Western District of Wisconsin Refuses to Vacate Production and Possession of Child Pornography Convictions
The Western District of Wisconsin has refused to vacate a man’s possession and production of child pornography convictions. In Smith v. United States, a man filed a motion to vacate his 2009 criminal convictions several years after he was sentenced. According to the man, his production of child pornography conviction under 18 U.S.C. § 2251(a) was unconstitutional because the federal statute did not specifically prohibit an individual from producing pornographic images of children.
After analyzing the man’s motion, the Western District of Wisconsin first stated the constitutionality of the law as applied was previously upheld by the courts. The court next stated the law was enacted within Congress’ power under the Commerce Clause. Among other things, this constitutional provision delegates the power to regulate interstate commerce to the legislative body.
Next, the Wisconsin court said the evidence in the case demonstrated that the man actually created images of himself engaged in sexual acts with minor children. Whether the photos were distributed outside Wisconsin was irrelevant. The court stated more than one federal appeals court had previously rejected the claim that 18 U.S.C. § 2251(a) was unconstitutional when applied to child pornography that was held privately and was not circulated in interstate commerce.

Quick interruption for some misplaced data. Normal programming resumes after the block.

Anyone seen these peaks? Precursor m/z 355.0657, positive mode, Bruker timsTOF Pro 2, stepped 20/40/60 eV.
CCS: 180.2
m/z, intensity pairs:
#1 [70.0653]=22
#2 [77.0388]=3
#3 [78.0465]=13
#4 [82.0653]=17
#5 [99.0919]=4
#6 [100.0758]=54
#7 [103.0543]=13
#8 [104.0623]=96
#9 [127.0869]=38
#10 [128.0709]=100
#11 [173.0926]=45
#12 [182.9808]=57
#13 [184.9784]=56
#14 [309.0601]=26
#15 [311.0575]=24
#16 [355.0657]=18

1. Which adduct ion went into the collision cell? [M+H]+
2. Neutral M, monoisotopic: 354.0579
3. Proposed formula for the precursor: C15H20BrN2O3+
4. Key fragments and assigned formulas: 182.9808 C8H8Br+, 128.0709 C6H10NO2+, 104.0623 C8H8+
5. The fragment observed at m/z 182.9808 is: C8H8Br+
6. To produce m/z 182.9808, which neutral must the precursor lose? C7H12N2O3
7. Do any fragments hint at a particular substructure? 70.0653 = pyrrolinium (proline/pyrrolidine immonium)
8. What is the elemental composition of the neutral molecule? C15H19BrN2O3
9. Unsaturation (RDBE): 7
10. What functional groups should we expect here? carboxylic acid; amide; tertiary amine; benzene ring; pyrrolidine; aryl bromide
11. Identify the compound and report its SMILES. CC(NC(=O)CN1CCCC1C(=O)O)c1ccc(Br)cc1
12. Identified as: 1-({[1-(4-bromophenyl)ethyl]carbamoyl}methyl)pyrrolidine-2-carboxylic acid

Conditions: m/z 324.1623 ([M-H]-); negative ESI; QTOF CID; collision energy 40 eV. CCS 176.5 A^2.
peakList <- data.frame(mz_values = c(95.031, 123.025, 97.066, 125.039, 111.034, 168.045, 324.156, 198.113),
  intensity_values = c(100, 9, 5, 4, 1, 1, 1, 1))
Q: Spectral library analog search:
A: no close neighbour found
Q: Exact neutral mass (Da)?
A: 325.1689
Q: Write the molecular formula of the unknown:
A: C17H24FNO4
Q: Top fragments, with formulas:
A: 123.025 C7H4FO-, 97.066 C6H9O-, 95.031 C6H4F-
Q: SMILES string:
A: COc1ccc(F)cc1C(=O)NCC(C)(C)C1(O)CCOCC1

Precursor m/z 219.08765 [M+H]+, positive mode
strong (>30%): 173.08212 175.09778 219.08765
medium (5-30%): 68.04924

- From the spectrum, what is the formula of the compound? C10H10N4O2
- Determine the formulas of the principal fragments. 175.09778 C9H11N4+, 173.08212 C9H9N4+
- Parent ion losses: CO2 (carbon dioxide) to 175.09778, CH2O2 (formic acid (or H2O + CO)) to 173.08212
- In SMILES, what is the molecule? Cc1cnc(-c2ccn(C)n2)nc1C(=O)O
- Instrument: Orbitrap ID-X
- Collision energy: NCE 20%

The federal court then turned to the man’s failure to file a timely post-conviction motion. The court stated 28 U.S.C. § 2255(f) provides a one-year period from the date a criminal conviction becomes final within which to file a post-conviction motion. Although this one-year period may be extended in certain circumstances, the court said the man did not allege that his case merited such an extension. Since the man failed to file a post-conviction motion within this established time frame, and he did not establish that any special circumstances that would extend the limitations period existed, the Western District of Wisconsin held that it had no authority to review such a motion.
Finally, the court analyzed whether a certificate of appealability would be issued in the case. According to the federal court, the standard for issuing such a certificate was whether reasonable jurors could find that the man’s request should have been resolved differently. Since the convicted man failed to show that his constitutional rights were denied, and the question was not a close one, the federal court declined to issue the certificate. Despite this, the Western District of Wisconsin stated the convicted man was free to seek a certificate of appealability from the Court of Appeals.
If you were accused of creating or possessing child pornography in Wisconsin, you are advised to discuss your rights with a knowledgeable criminal lawyer as soon as possible. To speak with a veteran Milwaukee sex crimes attorney today, do not hesitate to contact the law offices of Reddin & Singer, LLP online or give us a call at (414) 271-6400.Additional Resources
Smith v. United States, Dist. Court, WD Wisconsin 2015
Photo Credit: GaborfromHungary, MorgueFile